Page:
Absorption

The absorption of drug and nutritional supplements can be reduced or slowed in the CKD patient due to delayed gastric emptying. Given that diabetes mellitus is a common cause of CKD, diabetic gastroparesis is a frequent comorbidity. Delayed gastric emptying will alter the absorption profile of orally administered drugs. The absorption of many drugs is affected by gastric pH. Gastric acidity is reduced in predialysis CKD patients compared to controls [6]. Gastric acidity is further mitigated by the ubiquitous use of phosphate-binding antacids by CKD patients. A practical clinical example in which there is an absorption alteration in CKD patients is when furo-semide is prescribed in a predialysis CKD patient and a blunted effect is observed. Patients with CKD do not have a particularly high bioavailability of furosemide [7]. Similarly, oral ferrous sulfate is frequently prescribed to CKD patients in combination with erythropoietic agents. Oral ferrous sulfate is poorly absorbed in an alkaline gastric environment, especially when administered concomi-tantly with oral antacids like calcium carbonate [8]. Further, oral ferrous sulfate frequently causes gastrointestinal pain. Unfortunately, when these patients complain to pharmacists and clinicians about their iron-induced gastrointestinal pain, they are frequently told to take the iron simultaneously with food or milk. This maneuver may well reduce the gastrointestinal pain, but probably it reduces the actual iron absorption to almost nothing because elements in food and milk bind to iron and food and milk raise gastric pH.

A cornerstone of the treatment of CKD patients is the use of phosphate-binding agents. Aluminum is rarely used any more, but calcium, magnesium, and lanthanum-based agents all pose the possibility of chelation of drugs as well as the intended gastrointestinal phosphorus. Tetracycline chelation to antacids is well known to clinicians, but tetracycline is not used often in the CKD patient population. Of more importance to caregivers of CKD patients is the well-described drug interaction of fluoroquinolones (e.g. ciprofloxacin, levofloxacin, ofloxacin, etc.) and metal-based phosphate-binding antacids. In a study by our research group, oral cipro-floxacin bioavailability was reduced by 51% when given simultaneously with four 667-mg calcium acetate tablets [9]. It is not only that there is a reduction in the percent of the fluoroquinolone absorbed that is a problem. The pharmacodynamics of fluoroquinolones suggest that they are more effective when high peak serum concentrations are achieved. This drug interaction also slows the rate of fluoroquinolone absorption, possibly reducing their efficacy. We have witnessed oral fluoroquino-lone treatment failures that are ascribed to this drug interaction.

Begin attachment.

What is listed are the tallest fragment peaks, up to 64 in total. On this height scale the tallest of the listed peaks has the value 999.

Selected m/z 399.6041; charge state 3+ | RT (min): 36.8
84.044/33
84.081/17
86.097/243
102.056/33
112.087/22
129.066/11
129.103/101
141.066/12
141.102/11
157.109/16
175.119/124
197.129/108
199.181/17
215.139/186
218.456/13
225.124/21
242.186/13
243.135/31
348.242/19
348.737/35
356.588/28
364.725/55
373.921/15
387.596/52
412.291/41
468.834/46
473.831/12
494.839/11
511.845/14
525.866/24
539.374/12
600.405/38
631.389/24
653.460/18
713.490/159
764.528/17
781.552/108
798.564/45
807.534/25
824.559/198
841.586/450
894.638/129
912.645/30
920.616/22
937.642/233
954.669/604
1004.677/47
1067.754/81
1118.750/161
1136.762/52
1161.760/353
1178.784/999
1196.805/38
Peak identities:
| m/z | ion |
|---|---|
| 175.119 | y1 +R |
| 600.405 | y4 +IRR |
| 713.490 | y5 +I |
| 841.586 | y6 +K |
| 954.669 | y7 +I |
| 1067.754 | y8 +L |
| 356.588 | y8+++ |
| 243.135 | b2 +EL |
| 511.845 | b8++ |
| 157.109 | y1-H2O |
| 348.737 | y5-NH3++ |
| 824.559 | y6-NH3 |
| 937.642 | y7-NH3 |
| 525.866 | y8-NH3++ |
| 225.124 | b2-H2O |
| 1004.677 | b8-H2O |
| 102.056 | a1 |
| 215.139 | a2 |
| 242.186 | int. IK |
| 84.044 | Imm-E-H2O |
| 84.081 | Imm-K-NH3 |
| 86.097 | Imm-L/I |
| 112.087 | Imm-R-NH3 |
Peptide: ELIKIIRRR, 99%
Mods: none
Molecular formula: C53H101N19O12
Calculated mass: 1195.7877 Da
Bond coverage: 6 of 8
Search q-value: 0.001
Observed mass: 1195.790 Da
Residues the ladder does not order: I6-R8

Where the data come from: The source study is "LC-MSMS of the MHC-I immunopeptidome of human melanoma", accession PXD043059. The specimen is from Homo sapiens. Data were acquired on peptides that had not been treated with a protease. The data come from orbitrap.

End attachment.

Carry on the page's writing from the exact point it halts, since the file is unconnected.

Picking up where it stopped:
It is not only the metal-based phosphate-binding antacids that may cause changes in absorption. Oral cipro-floxacin's bioavailability is also reduced by nearly half when co-administered with seven 403-mg sevelamer hydrochloride capsules [9]. The typically prescribed remedy to mitigate this interaction is to space the fluoroquinolone and any phosphate-binding agent by at least 3 h.

Another underappreciated drug interaction related to absorption in CKD patients is between prescribed nutritional products and prescribed medications. Malnutrition is the harbinger of poor therapeutic outcome in CKD patients and very precise nutritional guidelines have been established to determine when to administer nutritional supplementation to CKD patients [10]. Often this means using commercially available enteral feeding products, some of which have been especially developed for patients with CKD. However, again using fluoroquinolones as an example, it should be noted that these products contain substantial calcium, magnesium and other elements that can cause significant alterations in bioavailability. For example, our research group found that one can of an en-teral feeding product drunk at the same time as an oral fluoroquinolone was ingested, reduced the absorption of ciprofloxacin by an average of 28% and reduced ofloxacin absorption by an average of 10% [11]. Interestingly, gati-floxacin was found to have almost no change in absorption when administered with an enteral feeding product given via nasogastric tube [12].

Diabetes 2

Diabetes 2

Diabetes is a disease that affects the way your body uses food. Normally, your body converts sugars, starches and other foods into a form of sugar called glucose. Your body uses glucose for fuel. The cells receive the glucose through the bloodstream. They then use insulin a hormone made by the pancreas to absorb the glucose, convert it into energy, and either use it or store it for later use. Learn more...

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